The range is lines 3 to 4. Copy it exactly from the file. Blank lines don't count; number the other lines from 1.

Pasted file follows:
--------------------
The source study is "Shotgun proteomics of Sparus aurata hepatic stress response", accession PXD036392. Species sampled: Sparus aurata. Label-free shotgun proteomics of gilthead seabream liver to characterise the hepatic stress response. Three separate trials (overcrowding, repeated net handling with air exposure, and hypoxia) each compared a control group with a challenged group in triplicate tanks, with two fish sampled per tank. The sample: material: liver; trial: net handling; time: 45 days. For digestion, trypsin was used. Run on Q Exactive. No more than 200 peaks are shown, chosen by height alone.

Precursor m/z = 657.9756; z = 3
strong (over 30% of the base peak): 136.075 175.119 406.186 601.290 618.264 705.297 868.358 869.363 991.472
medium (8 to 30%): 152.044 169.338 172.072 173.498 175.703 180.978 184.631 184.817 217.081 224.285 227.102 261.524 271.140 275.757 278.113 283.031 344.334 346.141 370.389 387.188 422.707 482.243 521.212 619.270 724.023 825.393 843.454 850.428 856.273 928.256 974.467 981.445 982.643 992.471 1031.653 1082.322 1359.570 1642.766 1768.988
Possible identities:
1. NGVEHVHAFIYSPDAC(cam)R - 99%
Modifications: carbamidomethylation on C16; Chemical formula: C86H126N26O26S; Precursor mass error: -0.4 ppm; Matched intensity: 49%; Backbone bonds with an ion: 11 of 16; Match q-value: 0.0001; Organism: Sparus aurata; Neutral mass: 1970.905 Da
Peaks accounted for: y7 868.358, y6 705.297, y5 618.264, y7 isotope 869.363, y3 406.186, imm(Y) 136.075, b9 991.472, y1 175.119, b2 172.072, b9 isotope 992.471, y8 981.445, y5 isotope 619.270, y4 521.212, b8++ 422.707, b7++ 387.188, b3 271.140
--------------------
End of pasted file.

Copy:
strong (over 30% of the base peak): 136.075 175.119 406.186 601.290 618.264 705.297 868.358 869.363 991.472
medium (8 to 30%): 152.044 169.338 172.072 173.498 175.703 180.978 184.631 184.817 217.081 224.285 227.102 261.524 271.140 275.757 278.113 283.031 344.334 346.141 370.389 387.188 422.707 482.243 521.212 619.270 724.023 825.393 843.454 850.428 856.273 928.256 974.467 981.445 982.643 992.471 1031.653 1082.322 1359.570 1642.766 1768.988